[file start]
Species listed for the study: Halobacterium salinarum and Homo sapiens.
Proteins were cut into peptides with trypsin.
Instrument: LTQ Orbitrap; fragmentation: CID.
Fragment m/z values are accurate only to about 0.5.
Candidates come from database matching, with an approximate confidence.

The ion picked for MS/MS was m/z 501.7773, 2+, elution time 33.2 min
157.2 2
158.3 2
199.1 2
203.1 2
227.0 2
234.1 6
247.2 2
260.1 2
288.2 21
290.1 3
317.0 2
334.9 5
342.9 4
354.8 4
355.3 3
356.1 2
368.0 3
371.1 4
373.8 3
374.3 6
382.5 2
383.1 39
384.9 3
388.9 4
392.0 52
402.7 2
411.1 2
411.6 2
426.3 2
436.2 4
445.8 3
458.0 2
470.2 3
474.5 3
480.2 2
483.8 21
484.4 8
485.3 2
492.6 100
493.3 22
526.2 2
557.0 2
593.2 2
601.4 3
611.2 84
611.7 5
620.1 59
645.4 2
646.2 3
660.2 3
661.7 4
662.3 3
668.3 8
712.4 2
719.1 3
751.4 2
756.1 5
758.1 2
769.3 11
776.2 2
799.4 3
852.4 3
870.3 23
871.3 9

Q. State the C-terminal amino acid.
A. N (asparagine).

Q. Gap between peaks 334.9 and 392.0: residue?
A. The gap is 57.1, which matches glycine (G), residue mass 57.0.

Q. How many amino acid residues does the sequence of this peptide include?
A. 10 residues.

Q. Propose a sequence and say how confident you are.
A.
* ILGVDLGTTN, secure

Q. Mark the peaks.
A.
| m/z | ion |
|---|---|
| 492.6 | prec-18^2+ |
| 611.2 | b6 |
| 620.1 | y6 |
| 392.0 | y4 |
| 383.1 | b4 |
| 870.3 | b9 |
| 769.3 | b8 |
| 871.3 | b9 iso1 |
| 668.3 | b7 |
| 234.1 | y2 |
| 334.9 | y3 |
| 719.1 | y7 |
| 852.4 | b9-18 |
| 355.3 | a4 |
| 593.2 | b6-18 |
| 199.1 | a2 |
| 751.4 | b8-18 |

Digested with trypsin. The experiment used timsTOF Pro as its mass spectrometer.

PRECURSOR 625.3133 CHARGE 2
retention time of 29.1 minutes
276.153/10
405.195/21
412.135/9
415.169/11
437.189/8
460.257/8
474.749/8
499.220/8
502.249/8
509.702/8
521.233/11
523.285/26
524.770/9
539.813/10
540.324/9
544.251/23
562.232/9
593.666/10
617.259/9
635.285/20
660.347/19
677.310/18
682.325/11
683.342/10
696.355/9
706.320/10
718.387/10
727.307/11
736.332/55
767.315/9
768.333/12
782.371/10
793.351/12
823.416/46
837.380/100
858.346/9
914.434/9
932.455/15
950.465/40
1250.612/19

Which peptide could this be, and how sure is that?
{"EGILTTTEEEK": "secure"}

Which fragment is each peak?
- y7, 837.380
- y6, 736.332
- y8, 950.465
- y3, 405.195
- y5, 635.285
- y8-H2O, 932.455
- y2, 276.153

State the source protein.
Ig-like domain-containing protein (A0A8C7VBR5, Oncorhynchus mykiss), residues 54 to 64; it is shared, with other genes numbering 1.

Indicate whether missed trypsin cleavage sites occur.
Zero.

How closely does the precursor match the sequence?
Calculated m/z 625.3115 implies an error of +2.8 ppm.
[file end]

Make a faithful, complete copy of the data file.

Species listed for the study: Halobacterium salinarum and Homo sapiens.
Proteins were cut into peptides with trypsin.
Instrument: LTQ Orbitrap; fragmentation: CID.
Fragment m/z values are accurate only to about 0.5.
Candidates come from database matching, with an approximate confidence.

The ion picked for MS/MS was m/z 501.7773, 2+, elution time 33.2 min
157.2 2
158.3 2
199.1 2
203.1 2
227.0 2
234.1 6
247.2 2
260.1 2
288.2 21
290.1 3
317.0 2
334.9 5
342.9 4
354.8 4
355.3 3
356.1 2
368.0 3
371.1 4
373.8 3
374.3 6
382.5 2
383.1 39
384.9 3
388.9 4
392.0 52
402.7 2
411.1 2
411.6 2
426.3 2
436.2 4
445.8 3
458.0 2
470.2 3
474.5 3
480.2 2
483.8 21
484.4 8
485.3 2
492.6 100
493.3 22
526.2 2
557.0 2
593.2 2
601.4 3
611.2 84
611.7 5
620.1 59
645.4 2
646.2 3
660.2 3
661.7 4
662.3 3
668.3 8
712.4 2
719.1 3
751.4 2
756.1 5
758.1 2
769.3 11
776.2 2
799.4 3
852.4 3
870.3 23
871.3 9

Q. State the C-terminal amino acid.
A. N (asparagine).

Q. Gap between peaks 334.9 and 392.0: residue?
A. The gap is 57.1, which matches glycine (G), residue mass 57.0.

Q. How many amino acid residues does the sequence of this peptide include?
A. 10 residues.

Q. Propose a sequence and say how confident you are.
A.
* ILGVDLGTTN, secure

Q. Mark the peaks.
A.
| m/z | ion |
|---|---|
| 492.6 | prec-18^2+ |
| 611.2 | b6 |
| 620.1 | y6 |
| 392.0 | y4 |
| 383.1 | b4 |
| 870.3 | b9 |
| 769.3 | b8 |
| 871.3 | b9 iso1 |
| 668.3 | b7 |
| 234.1 | y2 |
| 334.9 | y3 |
| 719.1 | y7 |
| 852.4 | b9-18 |
| 355.3 | a4 |
| 593.2 | b6-18 |
| 199.1 | a2 |
| 751.4 | b8-18 |

Digested with trypsin. The experiment used timsTOF Pro as its mass spectrometer.

PRECURSOR 625.3133 CHARGE 2
retention time of 29.1 minutes
276.153/10
405.195/21
412.135/9
415.169/11
437.189/8
460.257/8
474.749/8
499.220/8
502.249/8
509.702/8
521.233/11
523.285/26
524.770/9
539.813/10
540.324/9
544.251/23
562.232/9
593.666/10
617.259/9
635.285/20
660.347/19
677.310/18
682.325/11
683.342/10
696.355/9
706.320/10
718.387/10
727.307/11
736.332/55
767.315/9
768.333/12
782.371/10
793.351/12
823.416/46
837.380/100
858.346/9
914.434/9
932.455/15
950.465/40
1250.612/19

Which peptide could this be, and how sure is that?
{"EGILTTTEEEK": "secure"}

Which fragment is each peak?
- y7, 837.380
- y6, 736.332
- y8, 950.465
- y3, 405.195
- y5, 635.285
- y8-H2O, 932.455
- y2, 276.153

State the source protein.
Ig-like domain-containing protein (A0A8C7VBR5, Oncorhynchus mykiss), residues 54 to 64; it is shared, with other genes numbering 1.

Indicate whether missed trypsin cleavage sites occur.
Zero.

How closely does the precursor match the sequence?
Calculated m/z 625.3115 implies an error of +2.8 ppm.